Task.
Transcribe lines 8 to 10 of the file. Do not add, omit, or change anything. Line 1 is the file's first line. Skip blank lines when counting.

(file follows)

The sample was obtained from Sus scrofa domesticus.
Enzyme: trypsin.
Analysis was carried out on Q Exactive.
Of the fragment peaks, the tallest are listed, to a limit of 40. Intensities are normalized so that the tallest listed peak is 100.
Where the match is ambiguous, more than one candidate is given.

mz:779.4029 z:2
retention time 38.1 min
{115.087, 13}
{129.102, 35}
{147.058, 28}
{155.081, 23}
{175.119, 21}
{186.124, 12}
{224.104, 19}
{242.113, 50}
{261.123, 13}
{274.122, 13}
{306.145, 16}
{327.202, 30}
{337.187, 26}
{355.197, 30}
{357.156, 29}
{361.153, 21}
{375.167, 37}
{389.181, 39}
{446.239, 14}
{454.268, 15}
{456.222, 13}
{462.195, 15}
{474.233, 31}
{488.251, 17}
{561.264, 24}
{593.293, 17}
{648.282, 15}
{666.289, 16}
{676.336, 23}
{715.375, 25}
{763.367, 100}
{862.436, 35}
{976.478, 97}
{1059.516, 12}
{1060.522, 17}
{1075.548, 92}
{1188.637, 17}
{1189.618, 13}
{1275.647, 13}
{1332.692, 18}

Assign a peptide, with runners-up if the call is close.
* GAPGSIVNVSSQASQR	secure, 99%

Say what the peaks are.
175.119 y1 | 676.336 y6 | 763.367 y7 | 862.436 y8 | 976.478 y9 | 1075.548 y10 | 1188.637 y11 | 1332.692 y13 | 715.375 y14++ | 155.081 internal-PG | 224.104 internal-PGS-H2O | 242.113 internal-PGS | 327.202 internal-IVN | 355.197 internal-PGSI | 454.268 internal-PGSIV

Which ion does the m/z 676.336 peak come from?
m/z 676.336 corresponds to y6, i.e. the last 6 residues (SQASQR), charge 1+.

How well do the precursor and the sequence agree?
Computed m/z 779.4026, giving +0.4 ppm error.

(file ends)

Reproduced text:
{115.087, 13}
{129.102, 35}
{147.058, 28}